Colorado Lawsuit Over Pesticide-Contaminated Cannabis Dismissed

Credit: Merry Jane

A Colorado lawsuit related to pesticide contamination of marijuana was dismissed on a technicality. At issue was cannabis that was treated with a pesticide which contains the active ingredient myclobutanil. This petroleum derivative can emit hydrogen cyanide gas when the marijuana is burned. 

The LivWell suit was dismissed because of a “legal technicality:” plaintiffs lacked standing to proceed in the absence of a legally cognizable injury in fact. However, in so ruling, the court may very well have unwittingly supplied a roadmap for future lawsuits. The court’s explicit statement that plaintiffs made no allegations of physical injury suggests that such an allegation would have been sufficient to satisfy the “actual injury” requirement and would have allowed plaintiffs to proceed with their lawsuit. Thus, future plaintiffs can cure this defect merely by pleading actual injury.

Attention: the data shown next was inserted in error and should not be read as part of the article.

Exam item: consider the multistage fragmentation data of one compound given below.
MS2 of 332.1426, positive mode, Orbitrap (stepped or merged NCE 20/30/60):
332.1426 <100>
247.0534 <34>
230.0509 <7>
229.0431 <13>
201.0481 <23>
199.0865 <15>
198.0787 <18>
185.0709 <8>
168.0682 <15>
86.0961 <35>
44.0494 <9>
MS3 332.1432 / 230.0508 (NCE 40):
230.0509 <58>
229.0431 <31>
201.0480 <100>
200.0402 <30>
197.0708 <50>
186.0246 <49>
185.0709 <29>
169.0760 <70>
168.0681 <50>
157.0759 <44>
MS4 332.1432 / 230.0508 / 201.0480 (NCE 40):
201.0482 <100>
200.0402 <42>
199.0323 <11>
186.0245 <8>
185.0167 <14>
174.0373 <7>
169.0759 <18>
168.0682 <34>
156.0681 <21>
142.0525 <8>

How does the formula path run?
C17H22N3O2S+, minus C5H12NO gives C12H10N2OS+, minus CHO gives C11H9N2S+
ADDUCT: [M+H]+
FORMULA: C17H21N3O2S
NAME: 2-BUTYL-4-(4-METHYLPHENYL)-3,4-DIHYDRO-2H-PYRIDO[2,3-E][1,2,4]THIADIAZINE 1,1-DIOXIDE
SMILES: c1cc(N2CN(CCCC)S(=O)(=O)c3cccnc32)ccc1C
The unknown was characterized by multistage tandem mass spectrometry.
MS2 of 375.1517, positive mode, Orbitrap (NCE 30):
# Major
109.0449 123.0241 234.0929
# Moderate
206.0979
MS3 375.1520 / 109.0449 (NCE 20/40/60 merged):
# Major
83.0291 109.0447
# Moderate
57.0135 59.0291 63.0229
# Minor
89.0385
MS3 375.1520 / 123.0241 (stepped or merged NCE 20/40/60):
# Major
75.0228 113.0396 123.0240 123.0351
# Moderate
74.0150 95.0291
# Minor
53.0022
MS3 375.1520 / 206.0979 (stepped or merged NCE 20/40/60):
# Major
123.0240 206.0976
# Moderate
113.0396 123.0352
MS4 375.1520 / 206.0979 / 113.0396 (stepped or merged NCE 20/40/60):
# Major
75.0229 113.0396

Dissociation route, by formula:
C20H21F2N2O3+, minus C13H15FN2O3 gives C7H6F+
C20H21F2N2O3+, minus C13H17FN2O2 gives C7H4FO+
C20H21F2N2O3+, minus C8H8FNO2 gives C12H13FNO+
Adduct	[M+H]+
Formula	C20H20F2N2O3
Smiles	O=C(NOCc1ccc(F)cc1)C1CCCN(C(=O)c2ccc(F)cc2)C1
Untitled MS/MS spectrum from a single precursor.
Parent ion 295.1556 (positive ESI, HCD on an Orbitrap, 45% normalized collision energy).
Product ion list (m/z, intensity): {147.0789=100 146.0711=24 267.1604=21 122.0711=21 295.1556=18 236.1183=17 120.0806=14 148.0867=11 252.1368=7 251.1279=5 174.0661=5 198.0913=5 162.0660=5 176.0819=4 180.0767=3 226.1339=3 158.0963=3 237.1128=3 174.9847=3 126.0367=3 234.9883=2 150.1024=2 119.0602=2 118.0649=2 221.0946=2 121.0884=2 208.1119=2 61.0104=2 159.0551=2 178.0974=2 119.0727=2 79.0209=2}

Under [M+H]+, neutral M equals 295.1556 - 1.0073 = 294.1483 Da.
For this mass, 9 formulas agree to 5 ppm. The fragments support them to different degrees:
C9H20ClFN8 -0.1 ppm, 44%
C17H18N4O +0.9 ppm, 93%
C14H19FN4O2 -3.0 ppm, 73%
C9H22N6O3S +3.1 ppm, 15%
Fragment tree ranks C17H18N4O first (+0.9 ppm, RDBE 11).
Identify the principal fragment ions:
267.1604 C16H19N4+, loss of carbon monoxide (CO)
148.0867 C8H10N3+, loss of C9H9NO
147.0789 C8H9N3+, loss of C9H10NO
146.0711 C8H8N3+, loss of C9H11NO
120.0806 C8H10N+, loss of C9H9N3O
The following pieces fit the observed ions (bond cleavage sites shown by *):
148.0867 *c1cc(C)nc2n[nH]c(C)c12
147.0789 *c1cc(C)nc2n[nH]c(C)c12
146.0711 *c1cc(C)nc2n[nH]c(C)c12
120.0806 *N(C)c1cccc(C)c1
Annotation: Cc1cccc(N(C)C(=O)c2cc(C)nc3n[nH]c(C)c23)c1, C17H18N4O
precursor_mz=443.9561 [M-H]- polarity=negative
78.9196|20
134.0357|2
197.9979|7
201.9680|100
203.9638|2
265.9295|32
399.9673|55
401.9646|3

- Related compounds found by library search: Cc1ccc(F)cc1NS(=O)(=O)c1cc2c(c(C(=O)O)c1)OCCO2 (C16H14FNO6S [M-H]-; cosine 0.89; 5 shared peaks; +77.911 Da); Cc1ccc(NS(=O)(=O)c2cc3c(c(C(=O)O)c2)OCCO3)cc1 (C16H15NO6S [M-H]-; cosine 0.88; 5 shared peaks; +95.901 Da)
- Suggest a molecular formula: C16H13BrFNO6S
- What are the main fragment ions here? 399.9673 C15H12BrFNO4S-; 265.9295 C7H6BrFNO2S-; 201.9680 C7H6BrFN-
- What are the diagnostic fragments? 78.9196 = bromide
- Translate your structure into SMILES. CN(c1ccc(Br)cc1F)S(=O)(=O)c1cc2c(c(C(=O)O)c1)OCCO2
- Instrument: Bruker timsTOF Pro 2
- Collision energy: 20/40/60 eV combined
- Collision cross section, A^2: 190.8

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States Consider Limits on Cannabis Content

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In states such as Colorado, Washington, and Oregon, where cannabis is legal for recreational use, efforts are being made to curb the amount of THC in concentrates and edibles. Lawmakers say these changes are out of concern for public safety due to the rise in the number of children being seen in the ER for accidentally consuming edibles that look like ordinary candy. Marijuana advocates see the potential changes as an attempt to make cannabis illegal again.